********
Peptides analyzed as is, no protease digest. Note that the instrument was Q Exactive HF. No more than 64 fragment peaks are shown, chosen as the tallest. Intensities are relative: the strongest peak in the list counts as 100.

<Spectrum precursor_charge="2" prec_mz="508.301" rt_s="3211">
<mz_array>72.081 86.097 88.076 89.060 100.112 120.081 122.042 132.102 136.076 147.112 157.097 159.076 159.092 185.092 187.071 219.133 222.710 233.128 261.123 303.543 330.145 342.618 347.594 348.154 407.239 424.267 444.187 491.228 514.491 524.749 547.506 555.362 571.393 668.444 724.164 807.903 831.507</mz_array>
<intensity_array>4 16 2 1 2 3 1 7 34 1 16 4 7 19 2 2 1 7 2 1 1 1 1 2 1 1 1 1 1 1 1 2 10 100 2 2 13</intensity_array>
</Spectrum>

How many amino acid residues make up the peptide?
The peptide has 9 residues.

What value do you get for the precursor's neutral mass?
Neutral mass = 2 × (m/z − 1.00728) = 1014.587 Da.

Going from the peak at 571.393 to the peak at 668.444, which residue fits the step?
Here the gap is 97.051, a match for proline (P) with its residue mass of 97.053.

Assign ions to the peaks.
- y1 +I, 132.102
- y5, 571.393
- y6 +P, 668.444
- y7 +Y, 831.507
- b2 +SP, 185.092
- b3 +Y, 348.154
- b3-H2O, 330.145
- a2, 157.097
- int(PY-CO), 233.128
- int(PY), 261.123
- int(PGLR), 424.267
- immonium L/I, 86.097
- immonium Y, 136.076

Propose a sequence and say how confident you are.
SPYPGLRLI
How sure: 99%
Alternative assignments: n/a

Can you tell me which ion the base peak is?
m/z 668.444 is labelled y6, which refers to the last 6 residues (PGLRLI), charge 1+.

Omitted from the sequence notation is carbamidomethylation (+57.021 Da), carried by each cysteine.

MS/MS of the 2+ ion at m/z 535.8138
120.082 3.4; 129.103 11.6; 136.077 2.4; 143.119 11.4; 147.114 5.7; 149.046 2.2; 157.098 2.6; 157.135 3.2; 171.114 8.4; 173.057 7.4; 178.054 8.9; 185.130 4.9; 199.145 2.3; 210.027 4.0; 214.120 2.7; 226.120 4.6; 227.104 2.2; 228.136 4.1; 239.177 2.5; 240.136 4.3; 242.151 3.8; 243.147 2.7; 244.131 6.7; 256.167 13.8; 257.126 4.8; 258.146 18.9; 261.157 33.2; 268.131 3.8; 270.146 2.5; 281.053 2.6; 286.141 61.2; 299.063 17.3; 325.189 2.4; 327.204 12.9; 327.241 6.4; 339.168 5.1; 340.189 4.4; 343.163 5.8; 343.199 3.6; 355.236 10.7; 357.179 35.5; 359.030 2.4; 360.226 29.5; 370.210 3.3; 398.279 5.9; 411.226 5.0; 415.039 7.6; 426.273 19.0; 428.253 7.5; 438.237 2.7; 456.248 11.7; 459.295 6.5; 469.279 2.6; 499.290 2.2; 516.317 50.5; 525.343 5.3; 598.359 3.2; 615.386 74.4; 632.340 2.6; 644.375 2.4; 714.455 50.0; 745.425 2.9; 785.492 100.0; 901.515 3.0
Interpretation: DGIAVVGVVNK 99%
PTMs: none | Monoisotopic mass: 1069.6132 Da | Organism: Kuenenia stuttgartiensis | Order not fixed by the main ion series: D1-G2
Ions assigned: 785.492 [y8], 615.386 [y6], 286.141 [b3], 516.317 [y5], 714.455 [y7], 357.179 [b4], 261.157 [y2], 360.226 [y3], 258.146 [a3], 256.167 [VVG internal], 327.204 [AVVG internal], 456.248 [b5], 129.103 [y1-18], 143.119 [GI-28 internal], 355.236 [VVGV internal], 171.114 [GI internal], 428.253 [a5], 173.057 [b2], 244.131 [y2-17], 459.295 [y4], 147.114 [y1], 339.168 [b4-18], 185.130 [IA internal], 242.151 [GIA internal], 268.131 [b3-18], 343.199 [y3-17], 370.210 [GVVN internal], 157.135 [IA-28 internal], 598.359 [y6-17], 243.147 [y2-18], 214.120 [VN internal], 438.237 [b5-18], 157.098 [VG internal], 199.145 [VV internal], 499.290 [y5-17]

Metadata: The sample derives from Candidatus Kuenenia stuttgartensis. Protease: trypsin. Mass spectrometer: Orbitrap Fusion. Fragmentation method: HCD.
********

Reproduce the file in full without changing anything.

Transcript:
Peptides analyzed as is, no protease digest. Note that the instrument was Q Exactive HF. No more than 64 fragment peaks are shown, chosen as the tallest. Intensities are relative: the strongest peak in the list counts as 100.

<Spectrum precursor_charge="2" prec_mz="508.301" rt_s="3211">
<mz_array>72.081 86.097 88.076 89.060 100.112 120.081 122.042 132.102 136.076 147.112 157.097 159.076 159.092 185.092 187.071 219.133 222.710 233.128 261.123 303.543 330.145 342.618 347.594 348.154 407.239 424.267 444.187 491.228 514.491 524.749 547.506 555.362 571.393 668.444 724.164 807.903 831.507</mz_array>
<intensity_array>4 16 2 1 2 3 1 7 34 1 16 4 7 19 2 2 1 7 2 1 1 1 1 2 1 1 1 1 1 1 1 2 10 100 2 2 13</intensity_array>
</Spectrum>

How many amino acid residues make up the peptide?
The peptide has 9 residues.

What value do you get for the precursor's neutral mass?
Neutral mass = 2 × (m/z − 1.00728) = 1014.587 Da.

Going from the peak at 571.393 to the peak at 668.444, which residue fits the step?
Here the gap is 97.051, a match for proline (P) with its residue mass of 97.053.

Assign ions to the peaks.
- y1 +I, 132.102
- y5, 571.393
- y6 +P, 668.444
- y7 +Y, 831.507
- b2 +SP, 185.092
- b3 +Y, 348.154
- b3-H2O, 330.145
- a2, 157.097
- int(PY-CO), 233.128
- int(PY), 261.123
- int(PGLR), 424.267
- immonium L/I, 86.097
- immonium Y, 136.076

Propose a sequence and say how confident you are.
SPYPGLRLI
How sure: 99%
Alternative assignments: n/a

Can you tell me which ion the base peak is?
m/z 668.444 is labelled y6, which refers to the last 6 residues (PGLRLI), charge 1+.

Omitted from the sequence notation is carbamidomethylation (+57.021 Da), carried by each cysteine.

MS/MS of the 2+ ion at m/z 535.8138
120.082 3.4; 129.103 11.6; 136.077 2.4; 143.119 11.4; 147.114 5.7; 149.046 2.2; 157.098 2.6; 157.135 3.2; 171.114 8.4; 173.057 7.4; 178.054 8.9; 185.130 4.9; 199.145 2.3; 210.027 4.0; 214.120 2.7; 226.120 4.6; 227.104 2.2; 228.136 4.1; 239.177 2.5; 240.136 4.3; 242.151 3.8; 243.147 2.7; 244.131 6.7; 256.167 13.8; 257.126 4.8; 258.146 18.9; 261.157 33.2; 268.131 3.8; 270.146 2.5; 281.053 2.6; 286.141 61.2; 299.063 17.3; 325.189 2.4; 327.204 12.9; 327.241 6.4; 339.168 5.1; 340.189 4.4; 343.163 5.8; 343.199 3.6; 355.236 10.7; 357.179 35.5; 359.030 2.4; 360.226 29.5; 370.210 3.3; 398.279 5.9; 411.226 5.0; 415.039 7.6; 426.273 19.0; 428.253 7.5; 438.237 2.7; 456.248 11.7; 459.295 6.5; 469.279 2.6; 499.290 2.2; 516.317 50.5; 525.343 5.3; 598.359 3.2; 615.386 74.4; 632.340 2.6; 644.375 2.4; 714.455 50.0; 745.425 2.9; 785.492 100.0; 901.515 3.0
Interpretation: DGIAVVGVVNK 99%
PTMs: none | Monoisotopic mass: 1069.6132 Da | Organism: Kuenenia stuttgartiensis | Order not fixed by the main ion series: D1-G2
Ions assigned: 785.492 [y8], 615.386 [y6], 286.141 [b3], 516.317 [y5], 714.455 [y7], 357.179 [b4], 261.157 [y2], 360.226 [y3], 258.146 [a3], 256.167 [VVG internal], 327.204 [AVVG internal], 456.248 [b5], 129.103 [y1-18], 143.119 [GI-28 internal], 355.236 [VVGV internal], 171.114 [GI internal], 428.253 [a5], 173.057 [b2], 244.131 [y2-17], 459.295 [y4], 147.114 [y1], 339.168 [b4-18], 185.130 [IA internal], 242.151 [GIA internal], 268.131 [b3-18], 343.199 [y3-17], 370.210 [GVVN internal], 157.135 [IA-28 internal], 598.359 [y6-17], 243.147 [y2-18], 214.120 [VN internal], 438.237 [b5-18], 157.098 [VG internal], 199.145 [VV internal], 499.290 [y5-17]

Metadata: The sample derives from Candidatus Kuenenia stuttgartensis. Protease: trypsin. Mass spectrometer: Orbitrap Fusion. Fragmentation method: HCD.